Please Note! Due to the high volume of irritating spam and slow-down of participation here, we are no longer accepting new comments, questions, or subjects on this Forum. We are keeping all the subjects and comments for review as there is a lot of good stuff here relating to practice-building subjects. So, dig deep! Thanks to everyone who participated here but it is time to move on to bigger projects educating the public about acupuncture! Matt Bauer

25-Aug-2013 08:33 AM


Posts: 9

Dear Matthew,

Wanted to start a thread on the issue of accounting. No matter how big or small your practice is, it can be a challenge to keeping good records in terms of accounting. For the last 7 years I have used Quickbooks more or less unsuccessfully, and so in desperation, I have been using a book keeper to keep me current. It costs quite a lot of money between accounting and bookkeeper fees and I wanted to explore the topic and see what you or other people are using and how you can effectively keep your accounting costs down but still able to track everything for tax purposes and for your budget purposes.




26-Aug-2013 08:45 AM


Posts: 0

I am very interested in this as well.  I too have used Quickbooks and Quicken.  I would be interested in any alternatives to this.  Thank you,



26-Aug-2013 11:50 AM

Matthew Bauer

Posts: 211

I hope some others will offer their advice also but it is a bit difficult to give advice on bookkeeping as different practitioners can have vastly different needs and complexity of their operations especially if one has employees or not. For about our first 15 years, we did everything by hand – write out paper receipts and checks, enter all income and expense into a ledger-type bookkeeping system, etc. If you have a small practice, you could still do it that way although it is so much better to learn how to use a program like Quick Books. When we finally started down that path, we hired someone to come-in, set-up a system for writing all receipts from the computer and then train my wife on how to do that. It may have costs us $200 or so for that. Later we did the same thing to write all of our checks in a similar way. We make sure every penny the practice makes (gross income) goes into one account and then every penny we spend on the practice (expenses) comes out of the same account. That way we can easily calculate our gross income and expenses just from the bank statements even if those statements don’t give us details of that income and expenses. When you set-up the software properly, it will give you a break-down of the income and expense types – maintenance, utilities, and so forth which is great for doing taxes but the bottom-line with the IRS is that you show every penny of income and expense and you can get that just from your bank statements. The exception to that is if you buy equipment that needs to be calculated for depreciation. Usually, however, for a small AOM practice even this is not really important as our equipment expenses are usually so light. We now use Intuit for all our payroll accounting. Once you set it up, they send you reminders and it is most all automated and give us the info we need come tax time. It costs $35 a month and my wife loves it.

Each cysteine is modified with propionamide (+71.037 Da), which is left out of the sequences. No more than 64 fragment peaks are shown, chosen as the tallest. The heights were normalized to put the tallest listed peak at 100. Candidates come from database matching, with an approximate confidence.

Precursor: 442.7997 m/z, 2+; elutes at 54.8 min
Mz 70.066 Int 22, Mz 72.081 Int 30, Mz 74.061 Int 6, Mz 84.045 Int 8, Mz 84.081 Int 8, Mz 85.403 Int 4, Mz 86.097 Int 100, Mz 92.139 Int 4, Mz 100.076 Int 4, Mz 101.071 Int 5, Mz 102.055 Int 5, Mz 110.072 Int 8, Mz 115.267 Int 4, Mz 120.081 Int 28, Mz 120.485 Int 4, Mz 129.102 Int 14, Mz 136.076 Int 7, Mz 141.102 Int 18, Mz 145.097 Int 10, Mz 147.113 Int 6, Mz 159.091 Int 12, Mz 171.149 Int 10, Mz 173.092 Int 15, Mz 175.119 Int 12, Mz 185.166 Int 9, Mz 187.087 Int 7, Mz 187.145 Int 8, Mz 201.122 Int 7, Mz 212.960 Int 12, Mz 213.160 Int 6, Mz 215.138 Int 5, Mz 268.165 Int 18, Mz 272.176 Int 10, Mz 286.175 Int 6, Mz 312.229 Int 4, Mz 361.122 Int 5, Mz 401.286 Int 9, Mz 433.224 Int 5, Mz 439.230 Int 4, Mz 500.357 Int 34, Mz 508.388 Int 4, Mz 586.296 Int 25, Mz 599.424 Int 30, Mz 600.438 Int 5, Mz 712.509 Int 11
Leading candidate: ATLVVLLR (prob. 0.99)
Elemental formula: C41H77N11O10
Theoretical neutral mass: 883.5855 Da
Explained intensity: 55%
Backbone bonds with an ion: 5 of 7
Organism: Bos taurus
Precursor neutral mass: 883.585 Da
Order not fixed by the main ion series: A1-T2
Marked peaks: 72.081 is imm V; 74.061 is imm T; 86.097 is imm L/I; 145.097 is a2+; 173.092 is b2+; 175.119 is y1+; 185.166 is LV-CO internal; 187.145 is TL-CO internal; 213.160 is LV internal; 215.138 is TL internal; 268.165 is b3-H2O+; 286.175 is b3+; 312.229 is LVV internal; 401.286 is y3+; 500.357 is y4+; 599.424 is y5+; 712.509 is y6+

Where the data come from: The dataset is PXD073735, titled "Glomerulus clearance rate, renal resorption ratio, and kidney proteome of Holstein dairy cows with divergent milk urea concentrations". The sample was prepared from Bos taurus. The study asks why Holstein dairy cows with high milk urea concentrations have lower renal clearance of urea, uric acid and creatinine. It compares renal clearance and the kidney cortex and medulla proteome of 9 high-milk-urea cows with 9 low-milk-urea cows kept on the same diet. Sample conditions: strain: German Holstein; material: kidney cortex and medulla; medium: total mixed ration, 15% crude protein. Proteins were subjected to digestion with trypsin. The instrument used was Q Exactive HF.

I hope this helps. My tax guy is a CPA who is also on the Board of an AOM school and I think we would be happy to give some free advice on some of these matters IF THERE IS ENOUGH OF A DEMAND. I won’t ask him to go to that kind of trouble for 2-3 people so all of you out there, if you want me to spend the time to get others with this type of knowledge to teach you these types of things, I need to hear from you in sufficient numbers to justify the trouble.   

Matthew Bauer